Bernice King struggled to define herself on her own terms. Then she accepted her role in continuing her parents’ legacy
Good morning, Broadsheet readers! Kamala Harris will swear in Karen Bass as L.A. mayor, New York sees an uptick in out-of-state patients for abortions, and Bernice King realizes the power of her parents’ legacy. Have a lovely Tuesday
– Lasting legacy. Most people, these days, are looking for purpose in their work. Bernice A. King says she was “born with purpose.” Instead, her challenge was to make that purpose her own.
King is the daughter of Martin Luther King Jr. and Coretta Scott King. She serves as CEO of the King Center, which shares her father’s teachings of nonviolent social change. She joined Fortune at our inaugural Impact Initiative conference in Atlanta last week.
“I appreciate being the daughter of such phenomenal people who not only changed the world but in their death are still changing the world,” King told Impact Initiative attendees. “But I wanted my own identity. I wanted Bernice to stand out.”
The path she chose didn’t make that easy. King was “called to ministry” and worried she’d be seen as “just like [her] daddy.” She went to law school to try to do something different but never practiced. She ultimately came to a realization: “God called me to continue a legacy the world needs,” she said. “It’s 55 years now since my father was assassinated. The world is still craving and looking to that legacy for answers. I now understand that I don’t have to figure out why I’m here. I was born into a legacy.”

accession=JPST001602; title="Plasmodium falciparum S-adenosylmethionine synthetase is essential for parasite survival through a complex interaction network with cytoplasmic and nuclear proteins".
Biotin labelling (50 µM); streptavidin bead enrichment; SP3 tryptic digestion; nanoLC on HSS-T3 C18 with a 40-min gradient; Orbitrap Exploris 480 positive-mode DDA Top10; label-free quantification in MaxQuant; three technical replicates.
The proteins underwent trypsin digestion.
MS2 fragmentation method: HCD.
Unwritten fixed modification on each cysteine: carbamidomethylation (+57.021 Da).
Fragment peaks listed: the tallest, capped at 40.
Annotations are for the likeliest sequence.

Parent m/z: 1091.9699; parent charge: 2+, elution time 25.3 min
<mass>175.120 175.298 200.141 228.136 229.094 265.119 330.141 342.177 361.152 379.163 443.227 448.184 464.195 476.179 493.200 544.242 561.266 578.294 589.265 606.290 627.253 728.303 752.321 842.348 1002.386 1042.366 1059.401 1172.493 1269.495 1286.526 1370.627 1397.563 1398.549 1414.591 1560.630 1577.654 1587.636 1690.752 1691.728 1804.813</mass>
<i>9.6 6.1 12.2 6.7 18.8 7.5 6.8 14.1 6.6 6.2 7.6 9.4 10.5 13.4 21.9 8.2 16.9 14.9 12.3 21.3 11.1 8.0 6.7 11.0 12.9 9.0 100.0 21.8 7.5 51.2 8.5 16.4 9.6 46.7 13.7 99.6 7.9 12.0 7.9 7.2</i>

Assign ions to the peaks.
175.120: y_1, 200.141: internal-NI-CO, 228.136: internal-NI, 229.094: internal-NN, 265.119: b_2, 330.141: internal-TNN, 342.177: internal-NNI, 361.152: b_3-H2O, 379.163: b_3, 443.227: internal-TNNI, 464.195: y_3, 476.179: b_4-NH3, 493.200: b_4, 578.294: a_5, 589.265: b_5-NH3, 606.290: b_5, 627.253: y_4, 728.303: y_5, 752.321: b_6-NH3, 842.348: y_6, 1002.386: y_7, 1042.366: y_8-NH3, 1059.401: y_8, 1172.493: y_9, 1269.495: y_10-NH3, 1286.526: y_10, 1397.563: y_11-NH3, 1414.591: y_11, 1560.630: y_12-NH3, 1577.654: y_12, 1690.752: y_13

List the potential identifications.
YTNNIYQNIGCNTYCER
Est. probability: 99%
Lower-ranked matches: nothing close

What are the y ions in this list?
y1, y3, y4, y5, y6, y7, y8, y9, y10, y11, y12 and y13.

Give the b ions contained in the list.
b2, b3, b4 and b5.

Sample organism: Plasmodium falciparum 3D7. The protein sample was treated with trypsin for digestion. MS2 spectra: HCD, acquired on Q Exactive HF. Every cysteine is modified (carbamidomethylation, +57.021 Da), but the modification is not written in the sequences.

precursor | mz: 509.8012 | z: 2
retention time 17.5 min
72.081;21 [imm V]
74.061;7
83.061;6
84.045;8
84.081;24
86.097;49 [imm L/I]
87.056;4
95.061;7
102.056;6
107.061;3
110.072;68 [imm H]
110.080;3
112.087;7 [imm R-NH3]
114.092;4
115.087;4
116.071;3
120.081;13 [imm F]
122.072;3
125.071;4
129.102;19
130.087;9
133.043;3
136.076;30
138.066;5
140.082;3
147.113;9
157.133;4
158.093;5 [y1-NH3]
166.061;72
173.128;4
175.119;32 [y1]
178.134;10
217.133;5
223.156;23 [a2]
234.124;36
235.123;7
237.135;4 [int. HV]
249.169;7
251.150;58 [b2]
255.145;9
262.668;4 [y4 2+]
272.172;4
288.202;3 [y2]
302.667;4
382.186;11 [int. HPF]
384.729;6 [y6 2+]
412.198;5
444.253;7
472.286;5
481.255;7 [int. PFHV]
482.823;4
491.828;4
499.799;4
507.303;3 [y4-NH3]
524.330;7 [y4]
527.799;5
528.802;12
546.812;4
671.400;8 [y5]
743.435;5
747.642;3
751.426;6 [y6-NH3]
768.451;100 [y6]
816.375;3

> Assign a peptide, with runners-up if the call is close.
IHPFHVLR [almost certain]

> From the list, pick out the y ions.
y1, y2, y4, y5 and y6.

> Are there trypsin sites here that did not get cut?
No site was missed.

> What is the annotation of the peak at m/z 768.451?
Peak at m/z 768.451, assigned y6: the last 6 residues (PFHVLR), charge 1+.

In her role today, King seeks to carry on her parents’ work—and uplift her mother, whom she hopes will be remembered for her own work to preserve MLK’s legacy.
As others search for purpose in their own lives and work, King advises them to be authentic and honest. That applies to businesses, too. “Corporations are part of communities,” she said. “For many years, corporations acted like they were in a silo, separate and apart from the community.”
King thinks most people can benefit from following the advice her mother gave her. “You don’t have to be me, you don’t have to be your father,” Coretta Scott King told a young Bernice. “But whatever you do in this life, be your best self.”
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ALSO IN THE HEADLINES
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IN CASE YOU MISSED IT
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- City trip. State abortion bans have forced more patients to travel to New York to receive care. New York providers performed 12% more abortions between April and August this year, per the Society of Family Planning. One group that helps fund travel for abortions saw a 60% rise in patients traveling to New York from out of state. The Cut
- Murder trial. The murder trial for the fatal shooting of Atatiana Jefferson in 2019 began Monday. Prosecutors are arguing that former Fort Worth police officer Aaron Dean did not see Jefferson, a Black woman, holding a gun before shooting and killing her in 2019. The defense for Dean, who is white, says he saw a silhouette with a green laser pointed at him and saw a gun after. CNN
ON MY RADAR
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“[When] I was like, ‘I don’t know if what we’re making is that good,'…in hindsight, that’s my favorite stuff.”
—Caroline Polacheck on recording her upcoming album, Desire, I Want to Turn Into You, while on tour with Dua Lipa.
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